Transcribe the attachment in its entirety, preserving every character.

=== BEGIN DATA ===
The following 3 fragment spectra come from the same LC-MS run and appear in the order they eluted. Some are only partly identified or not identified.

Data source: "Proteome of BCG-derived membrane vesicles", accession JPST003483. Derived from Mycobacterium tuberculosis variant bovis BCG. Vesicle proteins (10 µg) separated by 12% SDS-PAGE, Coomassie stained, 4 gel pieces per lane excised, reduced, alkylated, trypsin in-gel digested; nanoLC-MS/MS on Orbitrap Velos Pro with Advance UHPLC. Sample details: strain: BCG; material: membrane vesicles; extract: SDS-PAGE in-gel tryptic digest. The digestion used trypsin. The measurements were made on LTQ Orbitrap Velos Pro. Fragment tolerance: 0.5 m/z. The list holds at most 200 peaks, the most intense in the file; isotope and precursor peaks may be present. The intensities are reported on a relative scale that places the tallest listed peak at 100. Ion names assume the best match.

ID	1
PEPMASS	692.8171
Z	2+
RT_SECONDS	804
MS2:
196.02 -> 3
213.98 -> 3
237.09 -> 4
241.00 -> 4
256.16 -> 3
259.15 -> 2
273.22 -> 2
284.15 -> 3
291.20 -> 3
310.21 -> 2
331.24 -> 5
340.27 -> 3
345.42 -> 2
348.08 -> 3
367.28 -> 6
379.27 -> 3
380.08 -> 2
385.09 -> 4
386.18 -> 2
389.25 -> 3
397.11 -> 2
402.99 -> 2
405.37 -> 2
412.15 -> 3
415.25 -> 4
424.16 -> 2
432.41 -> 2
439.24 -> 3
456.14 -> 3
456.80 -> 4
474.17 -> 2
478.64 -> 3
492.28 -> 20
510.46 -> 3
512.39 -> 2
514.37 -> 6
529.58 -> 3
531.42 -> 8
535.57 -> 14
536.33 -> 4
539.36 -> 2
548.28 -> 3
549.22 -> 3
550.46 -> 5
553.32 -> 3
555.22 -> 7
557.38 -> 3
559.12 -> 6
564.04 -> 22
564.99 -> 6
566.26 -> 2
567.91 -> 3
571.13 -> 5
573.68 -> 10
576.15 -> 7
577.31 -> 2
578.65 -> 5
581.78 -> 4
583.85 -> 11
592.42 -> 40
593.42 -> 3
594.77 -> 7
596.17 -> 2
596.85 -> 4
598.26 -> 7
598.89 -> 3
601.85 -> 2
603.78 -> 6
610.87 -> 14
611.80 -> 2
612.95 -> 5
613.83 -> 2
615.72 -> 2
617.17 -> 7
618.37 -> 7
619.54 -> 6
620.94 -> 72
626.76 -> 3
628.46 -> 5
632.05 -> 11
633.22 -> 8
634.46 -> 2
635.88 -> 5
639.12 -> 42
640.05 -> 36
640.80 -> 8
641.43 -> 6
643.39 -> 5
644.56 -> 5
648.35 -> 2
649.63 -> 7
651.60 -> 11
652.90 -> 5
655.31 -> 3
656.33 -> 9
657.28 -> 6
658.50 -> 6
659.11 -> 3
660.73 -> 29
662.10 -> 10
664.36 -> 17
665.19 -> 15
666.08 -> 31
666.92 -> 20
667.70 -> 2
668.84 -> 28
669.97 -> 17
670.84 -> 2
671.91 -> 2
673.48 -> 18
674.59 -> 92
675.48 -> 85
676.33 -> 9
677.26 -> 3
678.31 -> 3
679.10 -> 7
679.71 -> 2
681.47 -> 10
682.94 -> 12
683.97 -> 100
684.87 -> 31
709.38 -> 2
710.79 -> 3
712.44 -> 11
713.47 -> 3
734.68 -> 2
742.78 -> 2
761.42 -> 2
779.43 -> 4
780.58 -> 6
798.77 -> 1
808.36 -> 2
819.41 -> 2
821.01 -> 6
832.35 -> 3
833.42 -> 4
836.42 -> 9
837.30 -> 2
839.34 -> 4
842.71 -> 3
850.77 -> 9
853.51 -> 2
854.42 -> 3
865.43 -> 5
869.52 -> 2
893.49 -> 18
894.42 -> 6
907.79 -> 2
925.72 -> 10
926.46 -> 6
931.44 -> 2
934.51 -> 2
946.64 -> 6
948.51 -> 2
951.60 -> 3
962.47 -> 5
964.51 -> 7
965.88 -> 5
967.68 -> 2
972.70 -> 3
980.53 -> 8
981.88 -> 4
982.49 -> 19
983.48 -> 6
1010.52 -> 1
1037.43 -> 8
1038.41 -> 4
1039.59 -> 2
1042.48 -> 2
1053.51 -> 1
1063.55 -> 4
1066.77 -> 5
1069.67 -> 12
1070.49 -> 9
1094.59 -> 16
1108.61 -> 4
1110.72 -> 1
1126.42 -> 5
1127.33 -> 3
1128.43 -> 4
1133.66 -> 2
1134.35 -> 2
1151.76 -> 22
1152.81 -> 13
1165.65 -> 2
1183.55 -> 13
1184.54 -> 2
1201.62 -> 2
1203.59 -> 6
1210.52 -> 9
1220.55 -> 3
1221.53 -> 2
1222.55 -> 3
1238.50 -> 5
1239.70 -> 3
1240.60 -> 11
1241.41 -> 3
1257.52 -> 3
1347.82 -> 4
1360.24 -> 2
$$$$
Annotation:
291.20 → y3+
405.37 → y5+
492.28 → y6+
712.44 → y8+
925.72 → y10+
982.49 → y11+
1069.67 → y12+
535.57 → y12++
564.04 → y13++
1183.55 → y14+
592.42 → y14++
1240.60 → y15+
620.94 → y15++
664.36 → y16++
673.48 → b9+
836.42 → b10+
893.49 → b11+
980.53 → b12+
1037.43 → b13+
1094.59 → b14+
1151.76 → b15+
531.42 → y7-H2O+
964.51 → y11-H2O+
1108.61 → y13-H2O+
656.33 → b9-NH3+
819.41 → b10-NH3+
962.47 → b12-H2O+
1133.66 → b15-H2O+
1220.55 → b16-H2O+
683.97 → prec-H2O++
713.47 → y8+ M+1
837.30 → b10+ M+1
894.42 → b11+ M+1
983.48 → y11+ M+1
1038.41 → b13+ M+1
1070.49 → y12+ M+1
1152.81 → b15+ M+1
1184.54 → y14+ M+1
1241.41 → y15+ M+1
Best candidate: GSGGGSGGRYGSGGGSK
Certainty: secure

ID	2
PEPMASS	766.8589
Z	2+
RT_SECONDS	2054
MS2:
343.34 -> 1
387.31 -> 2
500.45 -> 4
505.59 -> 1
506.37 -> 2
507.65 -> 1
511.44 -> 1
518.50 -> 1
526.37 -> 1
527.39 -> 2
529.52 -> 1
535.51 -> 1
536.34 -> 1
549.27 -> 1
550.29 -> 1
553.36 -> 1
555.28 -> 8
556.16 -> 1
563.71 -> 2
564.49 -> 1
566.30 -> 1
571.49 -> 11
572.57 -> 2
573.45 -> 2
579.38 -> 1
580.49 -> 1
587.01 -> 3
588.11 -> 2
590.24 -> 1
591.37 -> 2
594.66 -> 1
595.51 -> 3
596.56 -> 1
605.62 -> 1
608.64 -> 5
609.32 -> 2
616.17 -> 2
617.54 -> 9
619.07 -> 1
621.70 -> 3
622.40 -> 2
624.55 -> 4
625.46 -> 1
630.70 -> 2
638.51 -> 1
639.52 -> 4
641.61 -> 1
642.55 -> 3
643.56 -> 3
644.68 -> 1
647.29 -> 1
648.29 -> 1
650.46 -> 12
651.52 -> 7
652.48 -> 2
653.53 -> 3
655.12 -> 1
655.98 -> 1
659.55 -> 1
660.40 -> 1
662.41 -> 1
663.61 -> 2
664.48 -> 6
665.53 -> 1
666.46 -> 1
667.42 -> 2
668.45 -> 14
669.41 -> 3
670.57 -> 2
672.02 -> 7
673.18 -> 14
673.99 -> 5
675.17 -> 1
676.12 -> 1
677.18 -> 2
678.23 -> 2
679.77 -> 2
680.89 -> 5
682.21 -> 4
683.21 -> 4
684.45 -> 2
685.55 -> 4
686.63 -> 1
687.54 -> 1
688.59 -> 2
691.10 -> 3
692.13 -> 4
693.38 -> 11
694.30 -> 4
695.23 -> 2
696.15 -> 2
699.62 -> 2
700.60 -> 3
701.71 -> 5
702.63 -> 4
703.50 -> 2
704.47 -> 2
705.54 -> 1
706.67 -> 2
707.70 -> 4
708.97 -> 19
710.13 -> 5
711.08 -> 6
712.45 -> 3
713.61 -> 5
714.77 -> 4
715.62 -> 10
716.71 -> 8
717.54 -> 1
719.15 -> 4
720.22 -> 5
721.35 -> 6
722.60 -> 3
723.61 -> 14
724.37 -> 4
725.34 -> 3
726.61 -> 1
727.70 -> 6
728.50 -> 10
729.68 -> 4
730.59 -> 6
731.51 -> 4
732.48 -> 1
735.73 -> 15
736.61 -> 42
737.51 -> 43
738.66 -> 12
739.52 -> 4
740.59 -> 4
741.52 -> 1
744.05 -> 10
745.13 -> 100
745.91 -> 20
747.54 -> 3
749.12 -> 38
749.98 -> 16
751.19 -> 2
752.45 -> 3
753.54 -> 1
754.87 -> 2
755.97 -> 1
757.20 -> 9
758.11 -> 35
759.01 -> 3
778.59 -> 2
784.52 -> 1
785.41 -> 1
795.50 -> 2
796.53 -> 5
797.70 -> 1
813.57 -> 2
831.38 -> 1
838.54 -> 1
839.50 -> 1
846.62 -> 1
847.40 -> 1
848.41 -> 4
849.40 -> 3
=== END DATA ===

The following 3 fragment spectra come from the same LC-MS run and appear in the order they eluted. Some are only partly identified or not identified.

Data source: "Proteome of BCG-derived membrane vesicles", accession JPST003483. Derived from Mycobacterium tuberculosis variant bovis BCG. Vesicle proteins (10 µg) separated by 12% SDS-PAGE, Coomassie stained, 4 gel pieces per lane excised, reduced, alkylated, trypsin in-gel digested; nanoLC-MS/MS on Orbitrap Velos Pro with Advance UHPLC. Sample details: strain: BCG; material: membrane vesicles; extract: SDS-PAGE in-gel tryptic digest. The digestion used trypsin. The measurements were made on LTQ Orbitrap Velos Pro. Fragment tolerance: 0.5 m/z. The list holds at most 200 peaks, the most intense in the file; isotope and precursor peaks may be present. The intensities are reported on a relative scale that places the tallest listed peak at 100. Ion names assume the best match.

ID	1
PEPMASS	692.8171
Z	2+
RT_SECONDS	804
MS2:
196.02 -> 3
213.98 -> 3
237.09 -> 4
241.00 -> 4
256.16 -> 3
259.15 -> 2
273.22 -> 2
284.15 -> 3
291.20 -> 3
310.21 -> 2
331.24 -> 5
340.27 -> 3
345.42 -> 2
348.08 -> 3
367.28 -> 6
379.27 -> 3
380.08 -> 2
385.09 -> 4
386.18 -> 2
389.25 -> 3
397.11 -> 2
402.99 -> 2
405.37 -> 2
412.15 -> 3
415.25 -> 4
424.16 -> 2
432.41 -> 2
439.24 -> 3
456.14 -> 3
456.80 -> 4
474.17 -> 2
478.64 -> 3
492.28 -> 20
510.46 -> 3
512.39 -> 2
514.37 -> 6
529.58 -> 3
531.42 -> 8
535.57 -> 14
536.33 -> 4
539.36 -> 2
548.28 -> 3
549.22 -> 3
550.46 -> 5
553.32 -> 3
555.22 -> 7
557.38 -> 3
559.12 -> 6
564.04 -> 22
564.99 -> 6
566.26 -> 2
567.91 -> 3
571.13 -> 5
573.68 -> 10
576.15 -> 7
577.31 -> 2
578.65 -> 5
581.78 -> 4
583.85 -> 11
592.42 -> 40
593.42 -> 3
594.77 -> 7
596.17 -> 2
596.85 -> 4
598.26 -> 7
598.89 -> 3
601.85 -> 2
603.78 -> 6
610.87 -> 14
611.80 -> 2
612.95 -> 5
613.83 -> 2
615.72 -> 2
617.17 -> 7
618.37 -> 7
619.54 -> 6
620.94 -> 72
626.76 -> 3
628.46 -> 5
632.05 -> 11
633.22 -> 8
634.46 -> 2
635.88 -> 5
639.12 -> 42
640.05 -> 36
640.80 -> 8
641.43 -> 6
643.39 -> 5
644.56 -> 5
648.35 -> 2
649.63 -> 7
651.60 -> 11
652.90 -> 5
655.31 -> 3
656.33 -> 9
657.28 -> 6
658.50 -> 6
659.11 -> 3
660.73 -> 29
662.10 -> 10
664.36 -> 17
665.19 -> 15
666.08 -> 31
666.92 -> 20
667.70 -> 2
668.84 -> 28
669.97 -> 17
670.84 -> 2
671.91 -> 2
673.48 -> 18
674.59 -> 92
675.48 -> 85
676.33 -> 9
677.26 -> 3
678.31 -> 3
679.10 -> 7
679.71 -> 2
681.47 -> 10
682.94 -> 12
683.97 -> 100
684.87 -> 31
709.38 -> 2
710.79 -> 3
712.44 -> 11
713.47 -> 3
734.68 -> 2
742.78 -> 2
761.42 -> 2
779.43 -> 4
780.58 -> 6
798.77 -> 1
808.36 -> 2
819.41 -> 2
821.01 -> 6
832.35 -> 3
833.42 -> 4
836.42 -> 9
837.30 -> 2
839.34 -> 4
842.71 -> 3
850.77 -> 9
853.51 -> 2
854.42 -> 3
865.43 -> 5
869.52 -> 2
893.49 -> 18
894.42 -> 6
907.79 -> 2
925.72 -> 10
926.46 -> 6
931.44 -> 2
934.51 -> 2
946.64 -> 6
948.51 -> 2
951.60 -> 3
962.47 -> 5
964.51 -> 7
965.88 -> 5
967.68 -> 2
972.70 -> 3
980.53 -> 8
981.88 -> 4
982.49 -> 19
983.48 -> 6
1010.52 -> 1
1037.43 -> 8
1038.41 -> 4
1039.59 -> 2
1042.48 -> 2
1053.51 -> 1
1063.55 -> 4
1066.77 -> 5
1069.67 -> 12
1070.49 -> 9
1094.59 -> 16
1108.61 -> 4
1110.72 -> 1
1126.42 -> 5
1127.33 -> 3
1128.43 -> 4
1133.66 -> 2
1134.35 -> 2
1151.76 -> 22
1152.81 -> 13
1165.65 -> 2
1183.55 -> 13
1184.54 -> 2
1201.62 -> 2
1203.59 -> 6
1210.52 -> 9
1220.55 -> 3
1221.53 -> 2
1222.55 -> 3
1238.50 -> 5
1239.70 -> 3
1240.60 -> 11
1241.41 -> 3
1257.52 -> 3
1347.82 -> 4
1360.24 -> 2
$$$$
Annotation:
291.20 → y3+
405.37 → y5+
492.28 → y6+
712.44 → y8+
925.72 → y10+
982.49 → y11+
1069.67 → y12+
535.57 → y12++
564.04 → y13++
1183.55 → y14+
592.42 → y14++
1240.60 → y15+
620.94 → y15++
664.36 → y16++
673.48 → b9+
836.42 → b10+
893.49 → b11+
980.53 → b12+
1037.43 → b13+
1094.59 → b14+
1151.76 → b15+
531.42 → y7-H2O+
964.51 → y11-H2O+
1108.61 → y13-H2O+
656.33 → b9-NH3+
819.41 → b10-NH3+
962.47 → b12-H2O+
1133.66 → b15-H2O+
1220.55 → b16-H2O+
683.97 → prec-H2O++
713.47 → y8+ M+1
837.30 → b10+ M+1
894.42 → b11+ M+1
983.48 → y11+ M+1
1038.41 → b13+ M+1
1070.49 → y12+ M+1
1152.81 → b15+ M+1
1184.54 → y14+ M+1
1241.41 → y15+ M+1
Best candidate: GSGGGSGGRYGSGGGSK
Certainty: secure

ID	2
PEPMASS	766.8589
Z	2+
RT_SECONDS	2054
MS2:
343.34 -> 1
387.31 -> 2
500.45 -> 4
505.59 -> 1
506.37 -> 2
507.65 -> 1
511.44 -> 1
518.50 -> 1
526.37 -> 1
527.39 -> 2
529.52 -> 1
535.51 -> 1
536.34 -> 1
549.27 -> 1
550.29 -> 1
553.36 -> 1
555.28 -> 8
556.16 -> 1
563.71 -> 2
564.49 -> 1
566.30 -> 1
571.49 -> 11
572.57 -> 2
573.45 -> 2
579.38 -> 1
580.49 -> 1
587.01 -> 3
588.11 -> 2
590.24 -> 1
591.37 -> 2
594.66 -> 1
595.51 -> 3
596.56 -> 1
605.62 -> 1
608.64 -> 5
609.32 -> 2
616.17 -> 2
617.54 -> 9
619.07 -> 1
621.70 -> 3
622.40 -> 2
624.55 -> 4
625.46 -> 1
630.70 -> 2
638.51 -> 1
639.52 -> 4
641.61 -> 1
642.55 -> 3
643.56 -> 3
644.68 -> 1
647.29 -> 1
648.29 -> 1
650.46 -> 12
651.52 -> 7
652.48 -> 2
653.53 -> 3
655.12 -> 1
655.98 -> 1
659.55 -> 1
660.40 -> 1
662.41 -> 1
663.61 -> 2
664.48 -> 6
665.53 -> 1
666.46 -> 1
667.42 -> 2
668.45 -> 14
669.41 -> 3
670.57 -> 2
672.02 -> 7
673.18 -> 14
673.99 -> 5
675.17 -> 1
676.12 -> 1
677.18 -> 2
678.23 -> 2
679.77 -> 2
680.89 -> 5
682.21 -> 4
683.21 -> 4
684.45 -> 2
685.55 -> 4
686.63 -> 1
687.54 -> 1
688.59 -> 2
691.10 -> 3
692.13 -> 4
693.38 -> 11
694.30 -> 4
695.23 -> 2
696.15 -> 2
699.62 -> 2
700.60 -> 3
701.71 -> 5
702.63 -> 4
703.50 -> 2
704.47 -> 2
705.54 -> 1
706.67 -> 2
707.70 -> 4
708.97 -> 19
710.13 -> 5
711.08 -> 6
712.45 -> 3
713.61 -> 5
714.77 -> 4
715.62 -> 10
716.71 -> 8
717.54 -> 1
719.15 -> 4
720.22 -> 5
721.35 -> 6
722.60 -> 3
723.61 -> 14
724.37 -> 4
725.34 -> 3
726.61 -> 1
727.70 -> 6
728.50 -> 10
729.68 -> 4
730.59 -> 6
731.51 -> 4
732.48 -> 1
735.73 -> 15
736.61 -> 42
737.51 -> 43
738.66 -> 12
739.52 -> 4
740.59 -> 4
741.52 -> 1
744.05 -> 10
745.13 -> 100
745.91 -> 20
747.54 -> 3
749.12 -> 38
749.98 -> 16
751.19 -> 2
752.45 -> 3
753.54 -> 1
754.87 -> 2
755.97 -> 1
757.20 -> 9
758.11 -> 35
759.01 -> 3
778.59 -> 2
784.52 -> 1
785.41 -> 1
795.50 -> 2
796.53 -> 5
797.70 -> 1
813.57 -> 2
831.38 -> 1
838.54 -> 1
839.50 -> 1
846.62 -> 1
847.40 -> 1
848.41 -> 4
849.40 -> 3